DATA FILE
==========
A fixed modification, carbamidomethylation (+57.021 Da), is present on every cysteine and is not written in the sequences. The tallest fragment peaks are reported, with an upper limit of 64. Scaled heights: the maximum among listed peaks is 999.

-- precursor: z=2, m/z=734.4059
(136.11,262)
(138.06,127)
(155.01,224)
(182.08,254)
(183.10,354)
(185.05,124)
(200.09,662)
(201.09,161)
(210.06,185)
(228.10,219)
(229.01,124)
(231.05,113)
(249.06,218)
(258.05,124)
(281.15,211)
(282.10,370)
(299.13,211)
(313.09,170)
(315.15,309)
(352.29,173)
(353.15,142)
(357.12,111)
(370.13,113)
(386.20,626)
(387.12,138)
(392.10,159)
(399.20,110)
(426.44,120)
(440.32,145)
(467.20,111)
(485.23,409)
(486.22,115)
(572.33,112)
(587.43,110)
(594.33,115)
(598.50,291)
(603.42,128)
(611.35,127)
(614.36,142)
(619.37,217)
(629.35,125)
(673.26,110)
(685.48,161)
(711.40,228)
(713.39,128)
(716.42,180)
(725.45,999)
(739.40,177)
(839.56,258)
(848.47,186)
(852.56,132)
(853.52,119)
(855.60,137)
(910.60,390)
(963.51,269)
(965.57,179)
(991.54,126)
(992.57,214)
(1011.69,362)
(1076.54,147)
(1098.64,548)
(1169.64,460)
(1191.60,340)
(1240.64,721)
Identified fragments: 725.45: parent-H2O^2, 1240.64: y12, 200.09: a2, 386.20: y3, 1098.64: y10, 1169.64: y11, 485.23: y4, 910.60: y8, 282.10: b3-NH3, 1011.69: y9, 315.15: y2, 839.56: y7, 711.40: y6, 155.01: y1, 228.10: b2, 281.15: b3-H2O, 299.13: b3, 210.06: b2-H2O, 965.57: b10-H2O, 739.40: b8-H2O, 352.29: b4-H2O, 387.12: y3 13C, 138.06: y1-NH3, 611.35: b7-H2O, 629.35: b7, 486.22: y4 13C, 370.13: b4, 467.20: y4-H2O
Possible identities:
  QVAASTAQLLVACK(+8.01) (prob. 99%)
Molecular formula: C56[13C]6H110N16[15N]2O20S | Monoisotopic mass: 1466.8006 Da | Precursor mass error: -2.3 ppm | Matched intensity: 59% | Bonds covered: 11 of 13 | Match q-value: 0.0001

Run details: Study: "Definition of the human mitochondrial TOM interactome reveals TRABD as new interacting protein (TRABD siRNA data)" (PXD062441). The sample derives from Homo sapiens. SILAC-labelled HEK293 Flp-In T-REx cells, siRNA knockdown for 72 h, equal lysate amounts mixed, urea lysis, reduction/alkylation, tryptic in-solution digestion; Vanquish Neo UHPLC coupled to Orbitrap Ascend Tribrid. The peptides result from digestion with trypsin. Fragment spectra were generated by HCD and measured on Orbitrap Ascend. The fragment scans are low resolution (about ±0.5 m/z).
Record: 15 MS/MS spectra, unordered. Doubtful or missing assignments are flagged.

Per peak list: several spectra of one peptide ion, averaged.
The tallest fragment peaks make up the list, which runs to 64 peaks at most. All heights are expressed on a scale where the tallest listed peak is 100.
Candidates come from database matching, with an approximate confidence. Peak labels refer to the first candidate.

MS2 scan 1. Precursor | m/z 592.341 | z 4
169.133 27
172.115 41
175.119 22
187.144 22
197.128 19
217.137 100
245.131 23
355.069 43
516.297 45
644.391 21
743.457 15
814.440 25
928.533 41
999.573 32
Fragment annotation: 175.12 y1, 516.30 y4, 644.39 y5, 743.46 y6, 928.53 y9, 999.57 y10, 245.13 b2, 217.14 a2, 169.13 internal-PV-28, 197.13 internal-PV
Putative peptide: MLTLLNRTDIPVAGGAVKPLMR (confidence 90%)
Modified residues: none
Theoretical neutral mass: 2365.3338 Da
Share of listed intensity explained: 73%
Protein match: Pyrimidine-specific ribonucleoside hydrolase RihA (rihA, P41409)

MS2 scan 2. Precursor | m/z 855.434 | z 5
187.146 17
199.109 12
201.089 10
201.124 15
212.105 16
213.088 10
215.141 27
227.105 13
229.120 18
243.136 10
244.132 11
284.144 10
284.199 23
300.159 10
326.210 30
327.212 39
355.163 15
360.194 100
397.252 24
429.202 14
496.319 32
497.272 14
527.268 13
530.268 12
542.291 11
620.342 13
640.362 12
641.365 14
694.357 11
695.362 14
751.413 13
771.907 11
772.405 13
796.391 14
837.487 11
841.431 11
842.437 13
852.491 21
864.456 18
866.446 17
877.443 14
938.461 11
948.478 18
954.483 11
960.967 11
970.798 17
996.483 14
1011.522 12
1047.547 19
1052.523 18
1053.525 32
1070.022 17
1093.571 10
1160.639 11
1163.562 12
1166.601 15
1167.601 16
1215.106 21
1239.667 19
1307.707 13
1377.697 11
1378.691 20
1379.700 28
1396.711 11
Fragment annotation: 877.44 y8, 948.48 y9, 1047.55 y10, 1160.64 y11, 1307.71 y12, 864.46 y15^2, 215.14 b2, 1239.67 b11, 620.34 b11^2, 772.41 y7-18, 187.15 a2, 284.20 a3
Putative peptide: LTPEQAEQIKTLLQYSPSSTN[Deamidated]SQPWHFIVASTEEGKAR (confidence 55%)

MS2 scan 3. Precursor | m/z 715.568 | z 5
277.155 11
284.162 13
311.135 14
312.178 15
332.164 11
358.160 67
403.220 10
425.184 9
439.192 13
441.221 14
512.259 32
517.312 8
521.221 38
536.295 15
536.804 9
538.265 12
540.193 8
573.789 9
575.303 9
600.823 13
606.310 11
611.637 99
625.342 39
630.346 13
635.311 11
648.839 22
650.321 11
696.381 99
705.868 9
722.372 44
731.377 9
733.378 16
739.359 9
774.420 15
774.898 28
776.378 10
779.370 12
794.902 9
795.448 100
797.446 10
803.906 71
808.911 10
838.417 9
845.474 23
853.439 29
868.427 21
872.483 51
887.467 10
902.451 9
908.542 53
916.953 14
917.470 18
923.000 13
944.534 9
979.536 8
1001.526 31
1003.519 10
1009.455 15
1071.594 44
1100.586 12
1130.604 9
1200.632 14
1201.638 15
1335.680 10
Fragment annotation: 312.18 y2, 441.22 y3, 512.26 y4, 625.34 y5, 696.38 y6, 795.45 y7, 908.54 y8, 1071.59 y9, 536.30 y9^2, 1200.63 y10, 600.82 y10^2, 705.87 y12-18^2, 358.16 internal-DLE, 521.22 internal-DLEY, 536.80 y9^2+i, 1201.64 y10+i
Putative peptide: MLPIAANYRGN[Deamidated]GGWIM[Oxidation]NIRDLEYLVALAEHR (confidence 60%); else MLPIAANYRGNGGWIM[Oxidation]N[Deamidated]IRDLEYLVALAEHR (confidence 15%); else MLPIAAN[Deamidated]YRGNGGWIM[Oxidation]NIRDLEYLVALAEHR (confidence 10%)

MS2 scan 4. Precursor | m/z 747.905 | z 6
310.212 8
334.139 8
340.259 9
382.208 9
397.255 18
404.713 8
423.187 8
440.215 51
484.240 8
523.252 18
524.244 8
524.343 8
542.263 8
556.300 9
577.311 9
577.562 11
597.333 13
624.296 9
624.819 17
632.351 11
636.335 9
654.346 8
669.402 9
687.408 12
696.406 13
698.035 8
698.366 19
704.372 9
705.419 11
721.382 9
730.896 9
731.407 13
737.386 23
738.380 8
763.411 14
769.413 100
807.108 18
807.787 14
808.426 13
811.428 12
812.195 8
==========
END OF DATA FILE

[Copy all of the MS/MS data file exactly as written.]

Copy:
A fixed modification, carbamidomethylation (+57.021 Da), is present on every cysteine and is not written in the sequences. The tallest fragment peaks are reported, with an upper limit of 64. Scaled heights: the maximum among listed peaks is 999.

-- precursor: z=2, m/z=734.4059
(136.11,262)
(138.06,127)
(155.01,224)
(182.08,254)
(183.10,354)
(185.05,124)
(200.09,662)
(201.09,161)
(210.06,185)
(228.10,219)
(229.01,124)
(231.05,113)
(249.06,218)
(258.05,124)
(281.15,211)
(282.10,370)
(299.13,211)
(313.09,170)
(315.15,309)
(352.29,173)
(353.15,142)
(357.12,111)
(370.13,113)
(386.20,626)
(387.12,138)
(392.10,159)
(399.20,110)
(426.44,120)
(440.32,145)
(467.20,111)
(485.23,409)
(486.22,115)
(572.33,112)
(587.43,110)
(594.33,115)
(598.50,291)
(603.42,128)
(611.35,127)
(614.36,142)
(619.37,217)
(629.35,125)
(673.26,110)
(685.48,161)
(711.40,228)
(713.39,128)
(716.42,180)
(725.45,999)
(739.40,177)
(839.56,258)
(848.47,186)
(852.56,132)
(853.52,119)
(855.60,137)
(910.60,390)
(963.51,269)
(965.57,179)
(991.54,126)
(992.57,214)
(1011.69,362)
(1076.54,147)
(1098.64,548)
(1169.64,460)
(1191.60,340)
(1240.64,721)
Identified fragments: 725.45: parent-H2O^2, 1240.64: y12, 200.09: a2, 386.20: y3, 1098.64: y10, 1169.64: y11, 485.23: y4, 910.60: y8, 282.10: b3-NH3, 1011.69: y9, 315.15: y2, 839.56: y7, 711.40: y6, 155.01: y1, 228.10: b2, 281.15: b3-H2O, 299.13: b3, 210.06: b2-H2O, 965.57: b10-H2O, 739.40: b8-H2O, 352.29: b4-H2O, 387.12: y3 13C, 138.06: y1-NH3, 611.35: b7-H2O, 629.35: b7, 486.22: y4 13C, 370.13: b4, 467.20: y4-H2O
Possible identities:
  QVAASTAQLLVACK(+8.01) (prob. 99%)
Molecular formula: C56[13C]6H110N16[15N]2O20S | Monoisotopic mass: 1466.8006 Da | Precursor mass error: -2.3 ppm | Matched intensity: 59% | Bonds covered: 11 of 13 | Match q-value: 0.0001

Run details: Study: "Definition of the human mitochondrial TOM interactome reveals TRABD as new interacting protein (TRABD siRNA data)" (PXD062441). The sample derives from Homo sapiens. SILAC-labelled HEK293 Flp-In T-REx cells, siRNA knockdown for 72 h, equal lysate amounts mixed, urea lysis, reduction/alkylation, tryptic in-solution digestion; Vanquish Neo UHPLC coupled to Orbitrap Ascend Tribrid. The peptides result from digestion with trypsin. Fragment spectra were generated by HCD and measured on Orbitrap Ascend. The fragment scans are low resolution (about ±0.5 m/z).
Record: 15 MS/MS spectra, unordered. Doubtful or missing assignments are flagged.

Per peak list: several spectra of one peptide ion, averaged.
The tallest fragment peaks make up the list, which runs to 64 peaks at most. All heights are expressed on a scale where the tallest listed peak is 100.
Candidates come from database matching, with an approximate confidence. Peak labels refer to the first candidate.

MS2 scan 1. Precursor | m/z 592.341 | z 4
169.133 27
172.115 41
175.119 22
187.144 22
197.128 19
217.137 100
245.131 23
355.069 43
516.297 45
644.391 21
743.457 15
814.440 25
928.533 41
999.573 32
Fragment annotation: 175.12 y1, 516.30 y4, 644.39 y5, 743.46 y6, 928.53 y9, 999.57 y10, 245.13 b2, 217.14 a2, 169.13 internal-PV-28, 197.13 internal-PV
Putative peptide: MLTLLNRTDIPVAGGAVKPLMR (confidence 90%)
Modified residues: none
Theoretical neutral mass: 2365.3338 Da
Share of listed intensity explained: 73%
Protein match: Pyrimidine-specific ribonucleoside hydrolase RihA (rihA, P41409)

MS2 scan 2. Precursor | m/z 855.434 | z 5
187.146 17
199.109 12
201.089 10
201.124 15
212.105 16
213.088 10
215.141 27
227.105 13
229.120 18
243.136 10
244.132 11
284.144 10
284.199 23
300.159 10
326.210 30
327.212 39
355.163 15
360.194 100
397.252 24
429.202 14
496.319 32
497.272 14
527.268 13
530.268 12
542.291 11
620.342 13
640.362 12
641.365 14
694.357 11
695.362 14
751.413 13
771.907 11
772.405 13
796.391 14
837.487 11
841.431 11
842.437 13
852.491 21
864.456 18
866.446 17
877.443 14
938.461 11
948.478 18
954.483 11
960.967 11
970.798 17
996.483 14
1011.522 12
1047.547 19
1052.523 18
1053.525 32
1070.022 17
1093.571 10
1160.639 11
1163.562 12
1166.601 15
1167.601 16
1215.106 21
1239.667 19
1307.707 13
1377.697 11
1378.691 20
1379.700 28
1396.711 11
Fragment annotation: 877.44 y8, 948.48 y9, 1047.55 y10, 1160.64 y11, 1307.71 y12, 864.46 y15^2, 215.14 b2, 1239.67 b11, 620.34 b11^2, 772.41 y7-18, 187.15 a2, 284.20 a3
Putative peptide: LTPEQAEQIKTLLQYSPSSTN[Deamidated]SQPWHFIVASTEEGKAR (confidence 55%)

MS2 scan 3. Precursor | m/z 715.568 | z 5
277.155 11
284.162 13
311.135 14
312.178 15
332.164 11
358.160 67
403.220 10
425.184 9
439.192 13
441.221 14
512.259 32
517.312 8
521.221 38
536.295 15
536.804 9
538.265 12
540.193 8
573.789 9
575.303 9
600.823 13
606.310 11
611.637 99
625.342 39
630.346 13
635.311 11
648.839 22
650.321 11
696.381 99
705.868 9
722.372 44
731.377 9
733.378 16
739.359 9
774.420 15
774.898 28
776.378 10
779.370 12
794.902 9
795.448 100
797.446 10
803.906 71
808.911 10
838.417 9
845.474 23
853.439 29
868.427 21
872.483 51
887.467 10
902.451 9
908.542 53
916.953 14
917.470 18
923.000 13
944.534 9
979.536 8
1001.526 31
1003.519 10
1009.455 15
1071.594 44
1100.586 12
1130.604 9
1200.632 14
1201.638 15
1335.680 10
Fragment annotation: 312.18 y2, 441.22 y3, 512.26 y4, 625.34 y5, 696.38 y6, 795.45 y7, 908.54 y8, 1071.59 y9, 536.30 y9^2, 1200.63 y10, 600.82 y10^2, 705.87 y12-18^2, 358.16 internal-DLE, 521.22 internal-DLEY, 536.80 y9^2+i, 1201.64 y10+i
Putative peptide: MLPIAANYRGN[Deamidated]GGWIM[Oxidation]NIRDLEYLVALAEHR (confidence 60%); else MLPIAANYRGNGGWIM[Oxidation]N[Deamidated]IRDLEYLVALAEHR (confidence 15%); else MLPIAAN[Deamidated]YRGNGGWIM[Oxidation]NIRDLEYLVALAEHR (confidence 10%)

MS2 scan 4. Precursor | m/z 747.905 | z 6
310.212 8
334.139 8
340.259 9
382.208 9
397.255 18
404.713 8
423.187 8
440.215 51
484.240 8
523.252 18
524.244 8
524.343 8
542.263 8
556.300 9
577.311 9
577.562 11
597.333 13
624.296 9
624.819 17
632.351 11
636.335 9
654.346 8
669.402 9
687.408 12
696.406 13
698.035 8
698.366 19
704.372 9
705.419 11
721.382 9
730.896 9
731.407 13
737.386 23
738.380 8
763.411 14
769.413 100
807.108 18
807.787 14
808.426 13
811.428 12
812.195 8